John Kern and his wife Jackie Koney as new residents of Vicksburg, have jumped right in to helping in the community. Kern will give a talk about their experience living in the Ukraine in 2014, a calamitous year for the citizenry there.
By Syd Bastos
On February 11, the Vicksburg Cultural Arts Center will host an evening of Ukrainian food and drink at the Creekside Grille at Angels Crossing Golf Course. The event will culminate with a presentation by John Kern, originally from Muskegon Heights and recently relocated to Vicksburg.
Kern lived and worked as a high school teacher in the Ukrainian capital, Kiev, during the Euromaidan protests, also known as the Revolution of Dignity, which spanned from late November, 2013 to its violent conclusion, resulting in the collapse of the government of then president Viktor Yanukovych, in February, 2014. The Creekside event will feature a multimedia presentation of his experiences, including photographs taken in the months following the protests.
During the unrest, Kern, who lived a short distance from the city center, was witness to many of the protests and the government’s attempts to disperse the increasingly large crowds.
“Living so close to the City Center was harrowing,” Kern said. Located just a few blocks from the epicenter of the clashes, he witnessed the thick, black smoke of burning barricades as it billowed over downtown, and heard explosions of percussion grenades meant to disperse the crowds and monastery bells rung by orthodox monks to call protesters to the streets.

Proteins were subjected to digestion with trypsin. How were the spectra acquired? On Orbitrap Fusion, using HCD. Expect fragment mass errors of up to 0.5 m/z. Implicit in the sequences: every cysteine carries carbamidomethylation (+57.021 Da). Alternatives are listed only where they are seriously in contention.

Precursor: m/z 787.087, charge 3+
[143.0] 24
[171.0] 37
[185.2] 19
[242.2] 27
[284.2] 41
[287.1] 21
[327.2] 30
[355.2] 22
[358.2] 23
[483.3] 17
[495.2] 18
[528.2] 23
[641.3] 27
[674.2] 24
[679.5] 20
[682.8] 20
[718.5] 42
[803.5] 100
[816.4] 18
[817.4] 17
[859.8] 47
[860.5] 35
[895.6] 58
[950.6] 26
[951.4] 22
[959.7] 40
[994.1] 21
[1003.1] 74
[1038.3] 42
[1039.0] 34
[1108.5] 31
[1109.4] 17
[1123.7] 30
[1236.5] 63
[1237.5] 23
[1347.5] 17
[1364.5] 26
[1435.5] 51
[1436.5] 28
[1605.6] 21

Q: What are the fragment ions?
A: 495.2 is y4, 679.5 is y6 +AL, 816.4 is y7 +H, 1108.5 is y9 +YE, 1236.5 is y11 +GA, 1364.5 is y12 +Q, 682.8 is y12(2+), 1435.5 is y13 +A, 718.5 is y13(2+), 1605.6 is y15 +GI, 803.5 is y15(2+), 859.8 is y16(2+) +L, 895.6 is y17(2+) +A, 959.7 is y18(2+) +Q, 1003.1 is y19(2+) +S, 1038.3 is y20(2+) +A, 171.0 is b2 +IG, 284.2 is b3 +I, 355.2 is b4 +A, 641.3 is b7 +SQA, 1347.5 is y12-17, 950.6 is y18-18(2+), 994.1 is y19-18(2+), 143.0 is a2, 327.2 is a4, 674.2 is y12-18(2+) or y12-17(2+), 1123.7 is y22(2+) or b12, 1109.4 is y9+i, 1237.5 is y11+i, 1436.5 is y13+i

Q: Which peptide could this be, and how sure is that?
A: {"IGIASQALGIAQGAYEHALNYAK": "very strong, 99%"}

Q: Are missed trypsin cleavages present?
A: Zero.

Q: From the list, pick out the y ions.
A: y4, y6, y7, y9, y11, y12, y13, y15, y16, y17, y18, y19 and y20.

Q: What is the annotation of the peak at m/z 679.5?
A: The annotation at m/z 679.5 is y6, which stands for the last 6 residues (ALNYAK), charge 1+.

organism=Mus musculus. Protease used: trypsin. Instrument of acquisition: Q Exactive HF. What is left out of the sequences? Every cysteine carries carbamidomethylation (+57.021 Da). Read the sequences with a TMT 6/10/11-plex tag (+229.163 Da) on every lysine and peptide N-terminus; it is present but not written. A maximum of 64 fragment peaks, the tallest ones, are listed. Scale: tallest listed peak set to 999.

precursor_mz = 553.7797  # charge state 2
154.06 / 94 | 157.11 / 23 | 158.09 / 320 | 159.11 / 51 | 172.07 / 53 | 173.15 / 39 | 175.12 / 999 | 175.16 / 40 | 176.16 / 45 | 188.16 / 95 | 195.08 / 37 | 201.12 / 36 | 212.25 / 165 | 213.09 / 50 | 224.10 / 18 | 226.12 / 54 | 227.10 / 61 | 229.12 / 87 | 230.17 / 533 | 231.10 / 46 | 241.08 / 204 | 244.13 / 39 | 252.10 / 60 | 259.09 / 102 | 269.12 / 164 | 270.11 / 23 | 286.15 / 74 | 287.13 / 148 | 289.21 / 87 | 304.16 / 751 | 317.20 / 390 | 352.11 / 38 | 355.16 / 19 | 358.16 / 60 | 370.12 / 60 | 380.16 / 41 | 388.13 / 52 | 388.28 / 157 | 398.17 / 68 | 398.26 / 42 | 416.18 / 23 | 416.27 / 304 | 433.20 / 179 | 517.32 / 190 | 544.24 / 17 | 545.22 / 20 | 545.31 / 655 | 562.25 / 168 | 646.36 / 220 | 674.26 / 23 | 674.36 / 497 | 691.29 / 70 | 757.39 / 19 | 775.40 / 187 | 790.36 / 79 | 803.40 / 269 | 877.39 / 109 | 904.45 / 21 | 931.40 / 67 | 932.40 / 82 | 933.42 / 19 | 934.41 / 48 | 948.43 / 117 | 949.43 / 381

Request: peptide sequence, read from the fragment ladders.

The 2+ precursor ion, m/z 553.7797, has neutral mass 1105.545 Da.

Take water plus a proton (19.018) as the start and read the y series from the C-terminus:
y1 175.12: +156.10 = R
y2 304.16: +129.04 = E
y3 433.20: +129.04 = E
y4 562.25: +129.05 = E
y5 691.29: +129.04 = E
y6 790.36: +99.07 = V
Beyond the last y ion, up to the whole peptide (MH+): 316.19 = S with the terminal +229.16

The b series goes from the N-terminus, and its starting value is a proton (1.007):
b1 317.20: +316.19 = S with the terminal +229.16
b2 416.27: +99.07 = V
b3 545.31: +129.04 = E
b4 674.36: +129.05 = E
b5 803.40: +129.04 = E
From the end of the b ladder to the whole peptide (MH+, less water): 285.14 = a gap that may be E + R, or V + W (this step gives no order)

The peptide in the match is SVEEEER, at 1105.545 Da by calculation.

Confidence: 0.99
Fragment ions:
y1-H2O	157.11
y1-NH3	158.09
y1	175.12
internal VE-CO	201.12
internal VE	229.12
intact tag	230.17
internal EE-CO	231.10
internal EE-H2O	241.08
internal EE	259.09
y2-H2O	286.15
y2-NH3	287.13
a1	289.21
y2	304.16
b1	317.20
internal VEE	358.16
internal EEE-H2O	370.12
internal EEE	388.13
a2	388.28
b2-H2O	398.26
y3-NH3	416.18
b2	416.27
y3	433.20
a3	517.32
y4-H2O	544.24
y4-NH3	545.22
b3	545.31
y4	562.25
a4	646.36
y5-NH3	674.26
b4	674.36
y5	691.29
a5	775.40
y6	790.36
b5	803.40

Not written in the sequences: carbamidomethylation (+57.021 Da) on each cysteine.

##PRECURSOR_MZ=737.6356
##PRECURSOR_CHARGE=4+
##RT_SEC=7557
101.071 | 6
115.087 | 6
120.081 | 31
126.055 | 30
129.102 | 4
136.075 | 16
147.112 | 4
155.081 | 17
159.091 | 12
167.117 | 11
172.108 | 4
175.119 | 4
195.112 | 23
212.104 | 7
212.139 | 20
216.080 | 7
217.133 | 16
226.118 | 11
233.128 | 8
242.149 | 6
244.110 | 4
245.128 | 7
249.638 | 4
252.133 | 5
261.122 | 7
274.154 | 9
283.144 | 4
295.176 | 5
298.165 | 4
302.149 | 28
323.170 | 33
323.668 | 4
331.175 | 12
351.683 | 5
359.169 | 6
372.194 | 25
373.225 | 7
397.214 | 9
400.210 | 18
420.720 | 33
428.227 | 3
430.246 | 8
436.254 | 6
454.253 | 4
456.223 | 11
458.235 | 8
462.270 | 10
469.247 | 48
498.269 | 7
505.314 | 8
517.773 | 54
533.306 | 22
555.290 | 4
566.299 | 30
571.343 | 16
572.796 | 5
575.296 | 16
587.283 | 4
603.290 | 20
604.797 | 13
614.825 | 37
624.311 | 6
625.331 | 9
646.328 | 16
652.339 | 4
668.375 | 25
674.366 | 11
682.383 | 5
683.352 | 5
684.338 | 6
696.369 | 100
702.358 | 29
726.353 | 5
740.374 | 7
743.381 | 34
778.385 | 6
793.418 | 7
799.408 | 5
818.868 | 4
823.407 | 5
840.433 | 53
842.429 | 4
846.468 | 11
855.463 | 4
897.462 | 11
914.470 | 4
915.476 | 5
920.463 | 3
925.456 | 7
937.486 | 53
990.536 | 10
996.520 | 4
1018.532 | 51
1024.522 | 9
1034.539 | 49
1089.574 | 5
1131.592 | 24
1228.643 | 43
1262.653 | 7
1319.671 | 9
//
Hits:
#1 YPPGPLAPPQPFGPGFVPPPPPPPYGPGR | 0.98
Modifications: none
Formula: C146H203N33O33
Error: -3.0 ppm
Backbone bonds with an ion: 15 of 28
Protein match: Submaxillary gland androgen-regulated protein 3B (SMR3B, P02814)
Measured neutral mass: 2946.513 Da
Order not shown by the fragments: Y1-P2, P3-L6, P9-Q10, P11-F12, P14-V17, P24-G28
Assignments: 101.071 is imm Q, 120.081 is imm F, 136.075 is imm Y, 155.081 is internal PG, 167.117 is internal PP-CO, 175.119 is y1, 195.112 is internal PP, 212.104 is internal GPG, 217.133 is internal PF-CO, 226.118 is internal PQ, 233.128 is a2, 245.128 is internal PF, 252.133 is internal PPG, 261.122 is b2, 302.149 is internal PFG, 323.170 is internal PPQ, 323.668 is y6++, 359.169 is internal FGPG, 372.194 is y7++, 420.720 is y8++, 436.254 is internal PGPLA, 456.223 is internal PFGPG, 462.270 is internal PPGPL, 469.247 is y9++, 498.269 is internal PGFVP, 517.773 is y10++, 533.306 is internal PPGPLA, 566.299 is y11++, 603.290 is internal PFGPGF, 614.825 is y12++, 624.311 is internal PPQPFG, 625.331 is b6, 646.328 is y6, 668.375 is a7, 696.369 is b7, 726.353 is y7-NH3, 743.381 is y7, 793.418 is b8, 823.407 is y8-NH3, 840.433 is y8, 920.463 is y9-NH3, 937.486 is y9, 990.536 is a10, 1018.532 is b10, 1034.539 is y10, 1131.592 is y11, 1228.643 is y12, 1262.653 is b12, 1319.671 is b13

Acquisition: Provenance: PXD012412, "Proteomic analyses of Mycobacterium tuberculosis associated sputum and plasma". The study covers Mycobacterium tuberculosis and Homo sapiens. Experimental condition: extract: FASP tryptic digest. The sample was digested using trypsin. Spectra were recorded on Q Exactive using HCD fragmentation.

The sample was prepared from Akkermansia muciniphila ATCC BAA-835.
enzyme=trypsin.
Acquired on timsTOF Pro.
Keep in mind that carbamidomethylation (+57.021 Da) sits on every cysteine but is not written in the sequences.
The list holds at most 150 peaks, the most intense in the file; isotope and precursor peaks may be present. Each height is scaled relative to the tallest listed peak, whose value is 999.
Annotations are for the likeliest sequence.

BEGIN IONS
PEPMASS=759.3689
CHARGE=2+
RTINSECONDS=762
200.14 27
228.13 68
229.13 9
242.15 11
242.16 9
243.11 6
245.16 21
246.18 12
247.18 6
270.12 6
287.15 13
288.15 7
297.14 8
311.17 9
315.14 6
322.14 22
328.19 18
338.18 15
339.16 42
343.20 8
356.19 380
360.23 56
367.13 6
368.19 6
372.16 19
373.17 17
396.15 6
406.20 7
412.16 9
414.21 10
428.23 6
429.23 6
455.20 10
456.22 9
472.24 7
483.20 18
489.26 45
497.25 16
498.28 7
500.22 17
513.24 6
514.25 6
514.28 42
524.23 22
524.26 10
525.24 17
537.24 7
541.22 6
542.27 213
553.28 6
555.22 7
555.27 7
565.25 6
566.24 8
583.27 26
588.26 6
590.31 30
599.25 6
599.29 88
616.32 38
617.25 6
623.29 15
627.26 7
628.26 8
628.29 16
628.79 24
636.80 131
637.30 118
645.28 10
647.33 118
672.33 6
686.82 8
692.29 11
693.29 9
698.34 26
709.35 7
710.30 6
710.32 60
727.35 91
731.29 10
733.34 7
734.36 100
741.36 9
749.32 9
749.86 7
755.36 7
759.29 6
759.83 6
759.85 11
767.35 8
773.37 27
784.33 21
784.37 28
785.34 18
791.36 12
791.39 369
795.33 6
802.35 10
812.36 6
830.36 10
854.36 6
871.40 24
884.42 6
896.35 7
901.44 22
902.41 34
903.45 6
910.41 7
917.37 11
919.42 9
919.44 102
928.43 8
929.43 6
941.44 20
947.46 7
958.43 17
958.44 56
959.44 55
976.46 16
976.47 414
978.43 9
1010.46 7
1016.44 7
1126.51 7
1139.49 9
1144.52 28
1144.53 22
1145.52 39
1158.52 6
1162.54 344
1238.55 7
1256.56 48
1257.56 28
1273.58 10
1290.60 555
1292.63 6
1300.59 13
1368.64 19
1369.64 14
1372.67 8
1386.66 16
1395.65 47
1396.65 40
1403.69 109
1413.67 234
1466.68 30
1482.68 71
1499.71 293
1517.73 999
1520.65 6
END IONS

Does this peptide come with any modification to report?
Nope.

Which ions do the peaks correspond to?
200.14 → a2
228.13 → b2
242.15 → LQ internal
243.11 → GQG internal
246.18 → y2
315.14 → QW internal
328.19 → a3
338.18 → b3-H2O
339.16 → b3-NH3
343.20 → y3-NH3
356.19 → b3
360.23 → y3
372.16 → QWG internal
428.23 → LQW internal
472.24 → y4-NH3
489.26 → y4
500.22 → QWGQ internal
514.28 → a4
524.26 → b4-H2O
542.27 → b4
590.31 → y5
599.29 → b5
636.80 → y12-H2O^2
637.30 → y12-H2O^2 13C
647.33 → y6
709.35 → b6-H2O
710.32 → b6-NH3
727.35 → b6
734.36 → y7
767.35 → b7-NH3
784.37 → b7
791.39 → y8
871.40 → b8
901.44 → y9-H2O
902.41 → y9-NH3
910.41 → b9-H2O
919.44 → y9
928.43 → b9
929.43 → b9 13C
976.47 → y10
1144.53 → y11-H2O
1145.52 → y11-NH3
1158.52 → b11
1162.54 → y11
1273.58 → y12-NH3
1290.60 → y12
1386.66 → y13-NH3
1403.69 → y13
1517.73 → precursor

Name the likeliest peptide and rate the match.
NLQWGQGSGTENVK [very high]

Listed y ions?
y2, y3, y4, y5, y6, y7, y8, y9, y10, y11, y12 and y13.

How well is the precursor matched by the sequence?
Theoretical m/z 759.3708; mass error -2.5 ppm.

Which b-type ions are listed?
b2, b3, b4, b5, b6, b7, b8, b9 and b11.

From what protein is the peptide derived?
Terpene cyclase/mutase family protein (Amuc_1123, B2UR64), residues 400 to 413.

“It was all so surreal,” he continued. “While all of this happened, grandmothers served hot tea and sandwiches at the barricades and my students missed homework deadlines in order to participate in whatever ways they could. Life went on. The subways ran, bars and restaurants were full, grocery store shelves were stocked. But then the shooting started.”
Once the government started to violently crack down, tensions and confusion grew. Ultimately, John and his wife, Jackie, barricaded themselves in their apartment for three days as violence engulfed the city.
The experience prompted him to learn as much as he could about the history of the region. That is the foundation of the evening’s presentation.
“Everything has its foundation in the past,” he said. “That understanding compelled me to learn as much as I could about the region and how those events have impacted current events. Once you understand things a little better, you can start to make some sense out of both points of view. It’s all really fascinating and, given the current state of our relations within that region, very topical.”
Tickets to this unique event are $40 per person and cover the presentation and dinner. A cash bar is available and will feature specialty drinks from the region. You can purchase tickets in advance at the Arts Center and Gallery at 200 S. Main Street in Vicksburg, or on line at http://www.vicksburgdda.com/events or call (269) 501-11347.